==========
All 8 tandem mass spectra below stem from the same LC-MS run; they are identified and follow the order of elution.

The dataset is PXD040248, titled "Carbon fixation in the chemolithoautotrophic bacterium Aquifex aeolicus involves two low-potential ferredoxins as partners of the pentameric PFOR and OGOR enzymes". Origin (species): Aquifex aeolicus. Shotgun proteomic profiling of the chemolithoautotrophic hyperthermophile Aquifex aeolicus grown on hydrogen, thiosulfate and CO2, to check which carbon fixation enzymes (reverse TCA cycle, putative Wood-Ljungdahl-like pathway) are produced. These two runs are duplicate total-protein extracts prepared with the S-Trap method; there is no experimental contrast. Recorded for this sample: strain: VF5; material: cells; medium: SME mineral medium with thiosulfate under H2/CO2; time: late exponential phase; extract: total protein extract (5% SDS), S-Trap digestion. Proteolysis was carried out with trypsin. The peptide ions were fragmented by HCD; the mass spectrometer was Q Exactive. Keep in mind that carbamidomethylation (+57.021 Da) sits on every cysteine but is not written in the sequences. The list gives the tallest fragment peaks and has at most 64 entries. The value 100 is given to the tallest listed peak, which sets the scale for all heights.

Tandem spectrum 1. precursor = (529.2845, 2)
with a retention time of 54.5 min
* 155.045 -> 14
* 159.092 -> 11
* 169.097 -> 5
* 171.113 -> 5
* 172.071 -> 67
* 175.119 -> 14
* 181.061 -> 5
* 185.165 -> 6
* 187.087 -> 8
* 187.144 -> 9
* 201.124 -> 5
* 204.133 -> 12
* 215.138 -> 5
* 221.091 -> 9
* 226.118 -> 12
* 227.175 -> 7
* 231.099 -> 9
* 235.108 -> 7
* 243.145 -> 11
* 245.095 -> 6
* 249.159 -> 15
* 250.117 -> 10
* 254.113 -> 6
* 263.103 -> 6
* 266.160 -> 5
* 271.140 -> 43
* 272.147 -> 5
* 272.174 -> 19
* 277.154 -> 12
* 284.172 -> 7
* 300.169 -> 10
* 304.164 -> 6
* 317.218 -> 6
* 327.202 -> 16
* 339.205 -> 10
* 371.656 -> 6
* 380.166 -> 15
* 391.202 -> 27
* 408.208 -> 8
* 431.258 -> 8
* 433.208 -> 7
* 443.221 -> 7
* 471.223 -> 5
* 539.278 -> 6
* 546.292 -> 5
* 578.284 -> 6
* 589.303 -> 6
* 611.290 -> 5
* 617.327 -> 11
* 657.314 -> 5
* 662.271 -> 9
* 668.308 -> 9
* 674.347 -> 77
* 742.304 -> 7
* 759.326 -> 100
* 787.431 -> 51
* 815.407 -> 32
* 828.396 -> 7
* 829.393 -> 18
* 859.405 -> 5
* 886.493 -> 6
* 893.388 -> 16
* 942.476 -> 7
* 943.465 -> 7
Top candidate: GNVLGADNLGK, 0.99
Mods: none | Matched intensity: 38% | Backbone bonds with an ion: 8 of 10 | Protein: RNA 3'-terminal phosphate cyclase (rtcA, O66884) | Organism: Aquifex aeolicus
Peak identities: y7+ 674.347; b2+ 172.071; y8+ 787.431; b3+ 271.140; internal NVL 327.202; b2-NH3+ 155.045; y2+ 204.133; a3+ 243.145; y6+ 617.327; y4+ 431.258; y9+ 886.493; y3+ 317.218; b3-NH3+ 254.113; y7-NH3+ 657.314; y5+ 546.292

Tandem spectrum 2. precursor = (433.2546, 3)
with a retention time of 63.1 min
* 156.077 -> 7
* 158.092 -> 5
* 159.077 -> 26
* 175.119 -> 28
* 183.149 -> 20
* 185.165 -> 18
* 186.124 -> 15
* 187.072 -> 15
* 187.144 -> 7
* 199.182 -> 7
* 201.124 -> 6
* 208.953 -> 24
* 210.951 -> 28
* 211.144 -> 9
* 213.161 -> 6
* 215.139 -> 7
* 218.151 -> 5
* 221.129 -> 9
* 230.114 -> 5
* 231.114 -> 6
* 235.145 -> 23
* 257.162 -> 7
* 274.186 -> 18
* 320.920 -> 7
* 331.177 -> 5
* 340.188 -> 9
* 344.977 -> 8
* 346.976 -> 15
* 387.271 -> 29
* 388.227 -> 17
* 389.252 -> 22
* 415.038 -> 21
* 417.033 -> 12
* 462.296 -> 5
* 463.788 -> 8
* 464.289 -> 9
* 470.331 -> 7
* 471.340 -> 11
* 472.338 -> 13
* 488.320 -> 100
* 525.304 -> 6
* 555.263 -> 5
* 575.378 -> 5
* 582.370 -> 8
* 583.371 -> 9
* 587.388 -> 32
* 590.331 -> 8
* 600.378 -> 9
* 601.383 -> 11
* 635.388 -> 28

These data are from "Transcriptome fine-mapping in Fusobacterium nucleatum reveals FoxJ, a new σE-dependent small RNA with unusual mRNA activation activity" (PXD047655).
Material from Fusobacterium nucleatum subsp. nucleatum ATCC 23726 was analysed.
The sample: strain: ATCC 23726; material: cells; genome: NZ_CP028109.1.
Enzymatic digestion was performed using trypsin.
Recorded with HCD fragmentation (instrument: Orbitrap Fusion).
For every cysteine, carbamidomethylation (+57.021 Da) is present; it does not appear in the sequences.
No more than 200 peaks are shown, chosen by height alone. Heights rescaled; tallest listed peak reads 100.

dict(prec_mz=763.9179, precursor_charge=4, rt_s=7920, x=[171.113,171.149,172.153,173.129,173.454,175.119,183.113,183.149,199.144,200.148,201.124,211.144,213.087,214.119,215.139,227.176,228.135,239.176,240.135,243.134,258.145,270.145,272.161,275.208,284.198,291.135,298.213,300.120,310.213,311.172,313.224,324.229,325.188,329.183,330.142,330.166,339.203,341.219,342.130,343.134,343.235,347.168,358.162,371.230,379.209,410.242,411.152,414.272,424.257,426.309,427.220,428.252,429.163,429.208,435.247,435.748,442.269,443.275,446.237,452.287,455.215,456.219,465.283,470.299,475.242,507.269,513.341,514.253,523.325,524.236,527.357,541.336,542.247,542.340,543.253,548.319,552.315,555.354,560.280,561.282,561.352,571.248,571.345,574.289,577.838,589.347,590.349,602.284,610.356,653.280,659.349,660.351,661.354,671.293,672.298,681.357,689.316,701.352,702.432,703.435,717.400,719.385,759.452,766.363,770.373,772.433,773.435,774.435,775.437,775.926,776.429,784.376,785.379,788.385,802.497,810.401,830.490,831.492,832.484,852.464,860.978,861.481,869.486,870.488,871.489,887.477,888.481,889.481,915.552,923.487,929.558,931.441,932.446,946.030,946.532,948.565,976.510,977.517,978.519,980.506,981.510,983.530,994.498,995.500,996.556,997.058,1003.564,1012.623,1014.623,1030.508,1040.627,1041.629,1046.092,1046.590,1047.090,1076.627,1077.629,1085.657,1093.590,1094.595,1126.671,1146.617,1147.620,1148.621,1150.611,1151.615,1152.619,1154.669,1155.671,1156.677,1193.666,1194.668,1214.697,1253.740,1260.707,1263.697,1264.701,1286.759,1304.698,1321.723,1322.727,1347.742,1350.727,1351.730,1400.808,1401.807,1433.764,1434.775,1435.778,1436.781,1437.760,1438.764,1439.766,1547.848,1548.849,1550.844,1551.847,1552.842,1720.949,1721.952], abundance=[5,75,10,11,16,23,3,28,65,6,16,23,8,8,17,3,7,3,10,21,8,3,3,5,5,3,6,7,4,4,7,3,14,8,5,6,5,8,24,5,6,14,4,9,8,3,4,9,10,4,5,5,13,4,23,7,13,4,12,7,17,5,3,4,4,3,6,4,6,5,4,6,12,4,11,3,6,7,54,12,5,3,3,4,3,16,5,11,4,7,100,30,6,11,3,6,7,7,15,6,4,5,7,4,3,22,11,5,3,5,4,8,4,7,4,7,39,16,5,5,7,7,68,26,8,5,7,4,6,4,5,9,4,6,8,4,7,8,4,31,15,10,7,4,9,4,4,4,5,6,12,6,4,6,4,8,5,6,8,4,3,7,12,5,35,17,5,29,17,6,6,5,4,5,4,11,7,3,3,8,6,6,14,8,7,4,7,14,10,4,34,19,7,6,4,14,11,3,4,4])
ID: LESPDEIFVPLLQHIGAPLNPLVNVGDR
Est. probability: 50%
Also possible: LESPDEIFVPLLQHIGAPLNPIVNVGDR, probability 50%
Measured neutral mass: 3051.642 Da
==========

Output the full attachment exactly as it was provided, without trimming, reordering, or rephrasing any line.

All 8 tandem mass spectra below stem from the same LC-MS run; they are identified and follow the order of elution.

The dataset is PXD040248, titled "Carbon fixation in the chemolithoautotrophic bacterium Aquifex aeolicus involves two low-potential ferredoxins as partners of the pentameric PFOR and OGOR enzymes". Origin (species): Aquifex aeolicus. Shotgun proteomic profiling of the chemolithoautotrophic hyperthermophile Aquifex aeolicus grown on hydrogen, thiosulfate and CO2, to check which carbon fixation enzymes (reverse TCA cycle, putative Wood-Ljungdahl-like pathway) are produced. These two runs are duplicate total-protein extracts prepared with the S-Trap method; there is no experimental contrast. Recorded for this sample: strain: VF5; material: cells; medium: SME mineral medium with thiosulfate under H2/CO2; time: late exponential phase; extract: total protein extract (5% SDS), S-Trap digestion. Proteolysis was carried out with trypsin. The peptide ions were fragmented by HCD; the mass spectrometer was Q Exactive. Keep in mind that carbamidomethylation (+57.021 Da) sits on every cysteine but is not written in the sequences. The list gives the tallest fragment peaks and has at most 64 entries. The value 100 is given to the tallest listed peak, which sets the scale for all heights.

Tandem spectrum 1. precursor = (529.2845, 2)
with a retention time of 54.5 min
* 155.045 -> 14
* 159.092 -> 11
* 169.097 -> 5
* 171.113 -> 5
* 172.071 -> 67
* 175.119 -> 14
* 181.061 -> 5
* 185.165 -> 6
* 187.087 -> 8
* 187.144 -> 9
* 201.124 -> 5
* 204.133 -> 12
* 215.138 -> 5
* 221.091 -> 9
* 226.118 -> 12
* 227.175 -> 7
* 231.099 -> 9
* 235.108 -> 7
* 243.145 -> 11
* 245.095 -> 6
* 249.159 -> 15
* 250.117 -> 10
* 254.113 -> 6
* 263.103 -> 6
* 266.160 -> 5
* 271.140 -> 43
* 272.147 -> 5
* 272.174 -> 19
* 277.154 -> 12
* 284.172 -> 7
* 300.169 -> 10
* 304.164 -> 6
* 317.218 -> 6
* 327.202 -> 16
* 339.205 -> 10
* 371.656 -> 6
* 380.166 -> 15
* 391.202 -> 27
* 408.208 -> 8
* 431.258 -> 8
* 433.208 -> 7
* 443.221 -> 7
* 471.223 -> 5
* 539.278 -> 6
* 546.292 -> 5
* 578.284 -> 6
* 589.303 -> 6
* 611.290 -> 5
* 617.327 -> 11
* 657.314 -> 5
* 662.271 -> 9
* 668.308 -> 9
* 674.347 -> 77
* 742.304 -> 7
* 759.326 -> 100
* 787.431 -> 51
* 815.407 -> 32
* 828.396 -> 7
* 829.393 -> 18
* 859.405 -> 5
* 886.493 -> 6
* 893.388 -> 16
* 942.476 -> 7
* 943.465 -> 7
Top candidate: GNVLGADNLGK, 0.99
Mods: none | Matched intensity: 38% | Backbone bonds with an ion: 8 of 10 | Protein: RNA 3'-terminal phosphate cyclase (rtcA, O66884) | Organism: Aquifex aeolicus
Peak identities: y7+ 674.347; b2+ 172.071; y8+ 787.431; b3+ 271.140; internal NVL 327.202; b2-NH3+ 155.045; y2+ 204.133; a3+ 243.145; y6+ 617.327; y4+ 431.258; y9+ 886.493; y3+ 317.218; b3-NH3+ 254.113; y7-NH3+ 657.314; y5+ 546.292

Tandem spectrum 2. precursor = (433.2546, 3)
with a retention time of 63.1 min
* 156.077 -> 7
* 158.092 -> 5
* 159.077 -> 26
* 175.119 -> 28
* 183.149 -> 20
* 185.165 -> 18
* 186.124 -> 15
* 187.072 -> 15
* 187.144 -> 7
* 199.182 -> 7
* 201.124 -> 6
* 208.953 -> 24
* 210.951 -> 28
* 211.144 -> 9
* 213.161 -> 6
* 215.139 -> 7
* 218.151 -> 5
* 221.129 -> 9
* 230.114 -> 5
* 231.114 -> 6
* 235.145 -> 23
* 257.162 -> 7
* 274.186 -> 18
* 320.920 -> 7
* 331.177 -> 5
* 340.188 -> 9
* 344.977 -> 8
* 346.976 -> 15
* 387.271 -> 29
* 388.227 -> 17
* 389.252 -> 22
* 415.038 -> 21
* 417.033 -> 12
* 462.296 -> 5
* 463.788 -> 8
* 464.289 -> 9
* 470.331 -> 7
* 471.340 -> 11
* 472.338 -> 13
* 488.320 -> 100
* 525.304 -> 6
* 555.263 -> 5
* 575.378 -> 5
* 582.370 -> 8
* 583.371 -> 9
* 587.388 -> 32
* 590.331 -> 8
* 600.378 -> 9
* 601.383 -> 11
* 635.388 -> 28

These data are from "Transcriptome fine-mapping in Fusobacterium nucleatum reveals FoxJ, a new σE-dependent small RNA with unusual mRNA activation activity" (PXD047655).
Material from Fusobacterium nucleatum subsp. nucleatum ATCC 23726 was analysed.
The sample: strain: ATCC 23726; material: cells; genome: NZ_CP028109.1.
Enzymatic digestion was performed using trypsin.
Recorded with HCD fragmentation (instrument: Orbitrap Fusion).
For every cysteine, carbamidomethylation (+57.021 Da) is present; it does not appear in the sequences.
No more than 200 peaks are shown, chosen by height alone. Heights rescaled; tallest listed peak reads 100.

dict(prec_mz=763.9179, precursor_charge=4, rt_s=7920, x=[171.113,171.149,172.153,173.129,173.454,175.119,183.113,183.149,199.144,200.148,201.124,211.144,213.087,214.119,215.139,227.176,228.135,239.176,240.135,243.134,258.145,270.145,272.161,275.208,284.198,291.135,298.213,300.120,310.213,311.172,313.224,324.229,325.188,329.183,330.142,330.166,339.203,341.219,342.130,343.134,343.235,347.168,358.162,371.230,379.209,410.242,411.152,414.272,424.257,426.309,427.220,428.252,429.163,429.208,435.247,435.748,442.269,443.275,446.237,452.287,455.215,456.219,465.283,470.299,475.242,507.269,513.341,514.253,523.325,524.236,527.357,541.336,542.247,542.340,543.253,548.319,552.315,555.354,560.280,561.282,561.352,571.248,571.345,574.289,577.838,589.347,590.349,602.284,610.356,653.280,659.349,660.351,661.354,671.293,672.298,681.357,689.316,701.352,702.432,703.435,717.400,719.385,759.452,766.363,770.373,772.433,773.435,774.435,775.437,775.926,776.429,784.376,785.379,788.385,802.497,810.401,830.490,831.492,832.484,852.464,860.978,861.481,869.486,870.488,871.489,887.477,888.481,889.481,915.552,923.487,929.558,931.441,932.446,946.030,946.532,948.565,976.510,977.517,978.519,980.506,981.510,983.530,994.498,995.500,996.556,997.058,1003.564,1012.623,1014.623,1030.508,1040.627,1041.629,1046.092,1046.590,1047.090,1076.627,1077.629,1085.657,1093.590,1094.595,1126.671,1146.617,1147.620,1148.621,1150.611,1151.615,1152.619,1154.669,1155.671,1156.677,1193.666,1194.668,1214.697,1253.740,1260.707,1263.697,1264.701,1286.759,1304.698,1321.723,1322.727,1347.742,1350.727,1351.730,1400.808,1401.807,1433.764,1434.775,1435.778,1436.781,1437.760,1438.764,1439.766,1547.848,1548.849,1550.844,1551.847,1552.842,1720.949,1721.952], abundance=[5,75,10,11,16,23,3,28,65,6,16,23,8,8,17,3,7,3,10,21,8,3,3,5,5,3,6,7,4,4,7,3,14,8,5,6,5,8,24,5,6,14,4,9,8,3,4,9,10,4,5,5,13,4,23,7,13,4,12,7,17,5,3,4,4,3,6,4,6,5,4,6,12,4,11,3,6,7,54,12,5,3,3,4,3,16,5,11,4,7,100,30,6,11,3,6,7,7,15,6,4,5,7,4,3,22,11,5,3,5,4,8,4,7,4,7,39,16,5,5,7,7,68,26,8,5,7,4,6,4,5,9,4,6,8,4,7,8,4,31,15,10,7,4,9,4,4,4,5,6,12,6,4,6,4,8,5,6,8,4,3,7,12,5,35,17,5,29,17,6,6,5,4,5,4,11,7,3,3,8,6,6,14,8,7,4,7,14,10,4,34,19,7,6,4,14,11,3,4,4])
ID: LESPDEIFVPLLQHIGAPLNPLVNVGDR
Est. probability: 50%
Also possible: LESPDEIFVPLLQHIGAPLNPIVNVGDR, probability 50%
Measured neutral mass: 3051.642 Da